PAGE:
If you asked me what my current favorite social media platform is, I’d probably have to go with Twitter. Once you find all the feeds you’re interested in, it makes finding info so incredibly easy. Plus, when it comes to breaking news, Twitter search is the best way to figure out what’s going on, in my opinion.
In fact, a cool story I heard recently about Twitter involved an awesome Father’s Day present. A friend’s dad lives in St. Louis, but is originally from the Pittsburgh area. As a present, my friend created a Twitter feed for him following all the media outlets and blogs related to Pittsburgh sports as an alternative to Google. Not going to lie, I kind of wish I had thought of that first.
One of the drawbacks to the platform, however (at least from an advertising perspective), is how it can be difficult to target an audience based on personalized data. You could target based on the accounts that those Twitter handles follow and narrow it down based on DMA info, but beyond that, the platform lacked some of the robust features available via Facebook. For that and other reasons, Twitter Ads haven’t always been seen as being as powerful as Facebook Ads.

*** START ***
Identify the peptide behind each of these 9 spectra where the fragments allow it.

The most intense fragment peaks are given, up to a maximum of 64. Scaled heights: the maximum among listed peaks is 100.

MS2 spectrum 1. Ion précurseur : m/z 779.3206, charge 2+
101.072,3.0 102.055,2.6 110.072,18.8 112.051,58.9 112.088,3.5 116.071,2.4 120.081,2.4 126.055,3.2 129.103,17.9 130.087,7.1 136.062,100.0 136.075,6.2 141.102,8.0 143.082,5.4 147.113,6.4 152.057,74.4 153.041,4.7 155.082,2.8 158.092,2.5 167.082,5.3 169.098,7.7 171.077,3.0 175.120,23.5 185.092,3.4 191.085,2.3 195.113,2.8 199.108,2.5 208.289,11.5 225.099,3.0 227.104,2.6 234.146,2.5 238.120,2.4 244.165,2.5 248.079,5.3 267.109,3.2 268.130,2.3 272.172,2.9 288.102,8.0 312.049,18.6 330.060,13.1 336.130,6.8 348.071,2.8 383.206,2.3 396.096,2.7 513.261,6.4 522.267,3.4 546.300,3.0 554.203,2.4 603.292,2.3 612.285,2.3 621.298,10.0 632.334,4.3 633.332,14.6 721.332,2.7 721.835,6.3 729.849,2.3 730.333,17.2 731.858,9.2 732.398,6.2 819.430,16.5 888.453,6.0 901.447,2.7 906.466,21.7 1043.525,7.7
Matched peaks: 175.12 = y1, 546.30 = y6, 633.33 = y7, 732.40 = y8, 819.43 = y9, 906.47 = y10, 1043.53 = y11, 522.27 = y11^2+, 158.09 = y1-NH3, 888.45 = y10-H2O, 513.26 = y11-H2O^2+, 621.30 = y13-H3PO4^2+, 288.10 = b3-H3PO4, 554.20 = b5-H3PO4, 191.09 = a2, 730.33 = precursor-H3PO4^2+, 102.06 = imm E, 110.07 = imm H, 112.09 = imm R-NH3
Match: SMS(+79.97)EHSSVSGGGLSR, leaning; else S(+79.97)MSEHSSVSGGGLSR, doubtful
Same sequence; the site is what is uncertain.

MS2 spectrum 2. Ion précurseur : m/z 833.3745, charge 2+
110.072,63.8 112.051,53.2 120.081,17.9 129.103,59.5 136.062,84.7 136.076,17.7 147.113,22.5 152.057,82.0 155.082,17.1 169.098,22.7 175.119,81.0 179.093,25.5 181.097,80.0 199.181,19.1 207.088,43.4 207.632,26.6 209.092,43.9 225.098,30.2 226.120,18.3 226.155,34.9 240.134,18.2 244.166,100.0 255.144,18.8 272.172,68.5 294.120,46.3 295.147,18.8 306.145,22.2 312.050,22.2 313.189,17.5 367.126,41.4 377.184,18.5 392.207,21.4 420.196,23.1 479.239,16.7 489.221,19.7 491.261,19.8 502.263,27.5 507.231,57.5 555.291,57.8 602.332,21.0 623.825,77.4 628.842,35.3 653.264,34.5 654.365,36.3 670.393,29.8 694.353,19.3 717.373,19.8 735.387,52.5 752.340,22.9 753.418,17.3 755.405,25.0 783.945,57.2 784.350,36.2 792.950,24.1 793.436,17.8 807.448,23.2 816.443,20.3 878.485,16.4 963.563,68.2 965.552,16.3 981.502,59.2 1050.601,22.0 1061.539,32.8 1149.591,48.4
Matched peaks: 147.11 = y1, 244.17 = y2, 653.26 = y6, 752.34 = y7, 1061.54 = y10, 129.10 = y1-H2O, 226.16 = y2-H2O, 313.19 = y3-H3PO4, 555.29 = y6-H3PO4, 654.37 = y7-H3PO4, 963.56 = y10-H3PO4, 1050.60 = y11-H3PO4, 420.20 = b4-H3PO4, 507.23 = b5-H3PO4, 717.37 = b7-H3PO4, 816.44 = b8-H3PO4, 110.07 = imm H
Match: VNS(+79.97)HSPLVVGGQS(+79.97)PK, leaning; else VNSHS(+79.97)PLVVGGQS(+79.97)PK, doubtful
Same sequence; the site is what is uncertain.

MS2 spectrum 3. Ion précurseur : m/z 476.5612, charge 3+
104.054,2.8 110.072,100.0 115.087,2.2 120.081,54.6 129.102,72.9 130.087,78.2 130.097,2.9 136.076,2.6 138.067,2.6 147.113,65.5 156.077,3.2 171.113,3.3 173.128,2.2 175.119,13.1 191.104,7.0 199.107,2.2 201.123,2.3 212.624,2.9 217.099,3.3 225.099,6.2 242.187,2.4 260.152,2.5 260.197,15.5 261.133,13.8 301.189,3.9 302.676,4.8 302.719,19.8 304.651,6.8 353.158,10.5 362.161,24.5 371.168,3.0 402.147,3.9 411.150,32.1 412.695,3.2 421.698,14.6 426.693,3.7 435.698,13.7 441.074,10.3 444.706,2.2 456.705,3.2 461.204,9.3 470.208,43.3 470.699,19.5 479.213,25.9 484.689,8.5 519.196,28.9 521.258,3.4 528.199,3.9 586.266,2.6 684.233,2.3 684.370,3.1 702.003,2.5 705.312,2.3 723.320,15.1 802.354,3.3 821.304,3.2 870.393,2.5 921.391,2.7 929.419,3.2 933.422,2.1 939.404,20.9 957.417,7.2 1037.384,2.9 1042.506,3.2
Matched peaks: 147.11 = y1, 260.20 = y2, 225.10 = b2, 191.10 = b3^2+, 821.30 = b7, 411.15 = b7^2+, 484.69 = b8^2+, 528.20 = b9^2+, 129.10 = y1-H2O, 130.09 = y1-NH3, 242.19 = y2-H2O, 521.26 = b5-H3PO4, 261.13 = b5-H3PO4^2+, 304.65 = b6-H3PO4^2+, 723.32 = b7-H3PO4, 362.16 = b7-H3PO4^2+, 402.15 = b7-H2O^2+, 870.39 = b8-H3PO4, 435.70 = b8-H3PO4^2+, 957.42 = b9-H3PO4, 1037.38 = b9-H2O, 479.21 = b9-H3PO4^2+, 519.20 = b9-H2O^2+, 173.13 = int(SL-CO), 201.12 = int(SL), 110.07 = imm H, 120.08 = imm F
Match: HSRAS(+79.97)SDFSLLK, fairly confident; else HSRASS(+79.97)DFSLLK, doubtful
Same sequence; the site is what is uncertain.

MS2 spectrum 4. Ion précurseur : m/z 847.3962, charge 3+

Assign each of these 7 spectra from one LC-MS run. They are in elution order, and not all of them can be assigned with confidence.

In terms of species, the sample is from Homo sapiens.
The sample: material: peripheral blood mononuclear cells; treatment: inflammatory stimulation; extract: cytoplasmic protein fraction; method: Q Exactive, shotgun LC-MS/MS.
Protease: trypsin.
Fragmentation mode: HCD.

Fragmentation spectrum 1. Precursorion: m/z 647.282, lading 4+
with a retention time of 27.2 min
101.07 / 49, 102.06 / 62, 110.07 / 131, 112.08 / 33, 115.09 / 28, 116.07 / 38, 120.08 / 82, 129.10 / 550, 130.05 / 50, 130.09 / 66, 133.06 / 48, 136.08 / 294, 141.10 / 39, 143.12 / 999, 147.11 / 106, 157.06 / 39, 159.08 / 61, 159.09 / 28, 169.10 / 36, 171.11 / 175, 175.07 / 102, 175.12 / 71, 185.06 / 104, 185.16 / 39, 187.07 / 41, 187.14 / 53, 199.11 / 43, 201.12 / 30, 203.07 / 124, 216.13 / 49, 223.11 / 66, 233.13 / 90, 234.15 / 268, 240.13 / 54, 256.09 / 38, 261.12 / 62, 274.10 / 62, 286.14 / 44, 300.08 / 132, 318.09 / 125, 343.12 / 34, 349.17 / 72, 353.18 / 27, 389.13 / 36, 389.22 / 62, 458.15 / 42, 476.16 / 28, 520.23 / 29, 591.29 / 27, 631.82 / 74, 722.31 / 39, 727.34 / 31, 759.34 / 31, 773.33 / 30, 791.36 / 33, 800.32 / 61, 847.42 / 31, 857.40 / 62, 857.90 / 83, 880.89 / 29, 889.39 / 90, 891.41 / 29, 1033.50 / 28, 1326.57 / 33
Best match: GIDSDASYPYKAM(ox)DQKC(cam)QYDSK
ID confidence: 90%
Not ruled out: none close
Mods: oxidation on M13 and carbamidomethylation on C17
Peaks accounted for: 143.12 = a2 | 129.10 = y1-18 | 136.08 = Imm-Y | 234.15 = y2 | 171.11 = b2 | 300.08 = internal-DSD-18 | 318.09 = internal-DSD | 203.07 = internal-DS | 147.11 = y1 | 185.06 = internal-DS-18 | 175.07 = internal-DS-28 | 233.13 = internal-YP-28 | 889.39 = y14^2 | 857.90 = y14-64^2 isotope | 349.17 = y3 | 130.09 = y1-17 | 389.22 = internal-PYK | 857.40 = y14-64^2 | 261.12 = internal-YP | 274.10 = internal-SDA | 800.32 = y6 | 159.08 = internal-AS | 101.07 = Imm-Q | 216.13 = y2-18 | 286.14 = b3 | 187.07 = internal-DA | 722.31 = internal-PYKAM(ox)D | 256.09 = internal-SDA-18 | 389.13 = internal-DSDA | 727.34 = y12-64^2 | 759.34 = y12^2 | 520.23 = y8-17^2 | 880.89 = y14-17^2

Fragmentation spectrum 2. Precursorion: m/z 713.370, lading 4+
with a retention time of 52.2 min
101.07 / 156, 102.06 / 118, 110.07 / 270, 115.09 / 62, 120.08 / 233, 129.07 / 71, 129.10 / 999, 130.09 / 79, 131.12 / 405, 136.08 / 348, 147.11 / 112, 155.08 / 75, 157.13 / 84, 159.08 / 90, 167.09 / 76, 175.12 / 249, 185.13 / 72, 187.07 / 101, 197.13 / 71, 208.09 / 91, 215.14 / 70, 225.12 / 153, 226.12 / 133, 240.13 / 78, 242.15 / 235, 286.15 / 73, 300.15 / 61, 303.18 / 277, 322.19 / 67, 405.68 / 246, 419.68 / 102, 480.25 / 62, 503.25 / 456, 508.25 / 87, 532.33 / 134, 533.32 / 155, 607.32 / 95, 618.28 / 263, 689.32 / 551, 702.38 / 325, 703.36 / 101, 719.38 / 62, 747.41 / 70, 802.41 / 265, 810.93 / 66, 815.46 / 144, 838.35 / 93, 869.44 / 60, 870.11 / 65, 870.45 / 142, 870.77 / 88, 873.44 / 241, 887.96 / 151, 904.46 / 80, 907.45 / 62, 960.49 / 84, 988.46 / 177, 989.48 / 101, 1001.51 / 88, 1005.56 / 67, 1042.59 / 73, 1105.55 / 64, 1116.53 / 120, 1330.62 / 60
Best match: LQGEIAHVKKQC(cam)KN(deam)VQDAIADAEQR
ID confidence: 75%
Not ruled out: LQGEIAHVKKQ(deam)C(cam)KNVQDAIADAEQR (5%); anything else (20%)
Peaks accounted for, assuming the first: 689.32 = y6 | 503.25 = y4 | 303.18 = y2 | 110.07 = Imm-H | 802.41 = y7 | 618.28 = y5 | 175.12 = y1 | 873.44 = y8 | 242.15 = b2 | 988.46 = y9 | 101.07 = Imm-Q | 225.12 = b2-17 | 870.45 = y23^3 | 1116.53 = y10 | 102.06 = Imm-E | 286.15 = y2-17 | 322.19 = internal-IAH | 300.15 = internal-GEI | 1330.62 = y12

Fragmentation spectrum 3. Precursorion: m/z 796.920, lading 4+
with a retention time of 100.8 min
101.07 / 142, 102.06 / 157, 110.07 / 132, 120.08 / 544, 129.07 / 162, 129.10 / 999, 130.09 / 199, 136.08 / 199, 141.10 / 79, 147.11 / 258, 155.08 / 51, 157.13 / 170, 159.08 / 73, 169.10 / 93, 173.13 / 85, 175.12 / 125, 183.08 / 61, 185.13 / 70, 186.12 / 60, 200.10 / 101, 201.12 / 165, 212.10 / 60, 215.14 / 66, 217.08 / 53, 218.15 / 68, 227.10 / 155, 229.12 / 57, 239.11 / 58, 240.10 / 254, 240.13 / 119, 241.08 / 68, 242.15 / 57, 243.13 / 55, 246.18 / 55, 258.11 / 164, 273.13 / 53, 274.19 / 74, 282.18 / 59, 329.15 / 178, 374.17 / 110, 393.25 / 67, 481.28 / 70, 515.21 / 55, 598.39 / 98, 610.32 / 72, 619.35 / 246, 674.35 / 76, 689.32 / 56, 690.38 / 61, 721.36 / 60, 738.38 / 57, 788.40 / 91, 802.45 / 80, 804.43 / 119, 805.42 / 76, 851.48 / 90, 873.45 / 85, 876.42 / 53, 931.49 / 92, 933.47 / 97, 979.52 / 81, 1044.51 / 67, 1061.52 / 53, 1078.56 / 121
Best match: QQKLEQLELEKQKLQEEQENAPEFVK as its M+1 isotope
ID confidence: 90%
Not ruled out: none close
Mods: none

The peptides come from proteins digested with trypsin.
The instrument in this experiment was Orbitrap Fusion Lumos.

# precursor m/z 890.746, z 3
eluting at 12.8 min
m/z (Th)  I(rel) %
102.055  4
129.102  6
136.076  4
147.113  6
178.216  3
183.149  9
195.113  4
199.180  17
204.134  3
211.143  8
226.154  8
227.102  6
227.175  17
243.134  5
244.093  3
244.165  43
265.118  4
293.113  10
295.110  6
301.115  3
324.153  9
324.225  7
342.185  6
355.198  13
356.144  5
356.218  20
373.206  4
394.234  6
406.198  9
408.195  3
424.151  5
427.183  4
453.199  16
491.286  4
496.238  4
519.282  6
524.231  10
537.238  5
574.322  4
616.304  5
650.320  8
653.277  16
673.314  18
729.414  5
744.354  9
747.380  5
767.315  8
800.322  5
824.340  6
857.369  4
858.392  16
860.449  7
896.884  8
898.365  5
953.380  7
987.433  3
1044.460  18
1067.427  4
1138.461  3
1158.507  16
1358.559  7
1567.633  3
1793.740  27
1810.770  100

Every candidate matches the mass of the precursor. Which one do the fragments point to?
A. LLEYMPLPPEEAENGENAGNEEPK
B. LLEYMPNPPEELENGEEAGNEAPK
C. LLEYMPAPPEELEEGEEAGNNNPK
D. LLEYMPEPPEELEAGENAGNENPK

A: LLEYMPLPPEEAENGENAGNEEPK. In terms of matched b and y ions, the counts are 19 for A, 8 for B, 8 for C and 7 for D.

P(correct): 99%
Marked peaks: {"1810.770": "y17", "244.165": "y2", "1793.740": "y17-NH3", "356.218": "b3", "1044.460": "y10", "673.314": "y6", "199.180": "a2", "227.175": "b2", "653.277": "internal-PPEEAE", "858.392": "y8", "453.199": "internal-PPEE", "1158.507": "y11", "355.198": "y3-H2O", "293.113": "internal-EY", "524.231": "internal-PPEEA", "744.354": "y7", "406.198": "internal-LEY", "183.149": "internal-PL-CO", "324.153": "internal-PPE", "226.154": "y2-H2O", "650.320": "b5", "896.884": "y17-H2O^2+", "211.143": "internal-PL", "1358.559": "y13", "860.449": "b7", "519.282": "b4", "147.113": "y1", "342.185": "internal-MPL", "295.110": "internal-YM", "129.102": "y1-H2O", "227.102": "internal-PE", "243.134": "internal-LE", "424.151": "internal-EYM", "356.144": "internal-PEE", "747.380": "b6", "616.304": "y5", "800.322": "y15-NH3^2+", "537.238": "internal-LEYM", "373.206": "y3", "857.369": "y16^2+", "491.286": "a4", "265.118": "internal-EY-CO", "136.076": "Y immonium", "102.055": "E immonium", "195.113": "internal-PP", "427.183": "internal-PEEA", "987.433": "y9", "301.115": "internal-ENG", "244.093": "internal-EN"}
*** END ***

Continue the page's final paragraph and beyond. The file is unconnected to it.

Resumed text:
Earlier this month, though, Twitter may have closed that advertising gap. On July 2, they introduced new audience insights for brands as well as new “personas” to target more effectively.
Twitter is able to do this by working with a pair of third-party data companies, presumably to reconcile profile info with that added information to create more precise targeting. The personas include college graduates, users with more than $100k in income and “business decision-makers” among others. Pretty cool stuff.
Of course, the flip side is, the more advertising there is on Twitter, the less of a direct “feed” users will have. By adding promoted content into the feed, the linear structure has started to change. And some users aren’t happy.
It’s a bit reminiscent of the old days of Facebook when news feed content was organized in an exclusively chronological order. With changes to Facebook’s algorithm as well as simply too much content between personal and brand accounts, the news feed changed to, in theory, highlight the most relevant content. Whether that’s truly the case or not is still up for debate.
Regardless, these new options from Twitter will definitely be a part of how the user experience for the platform will continue to evolve.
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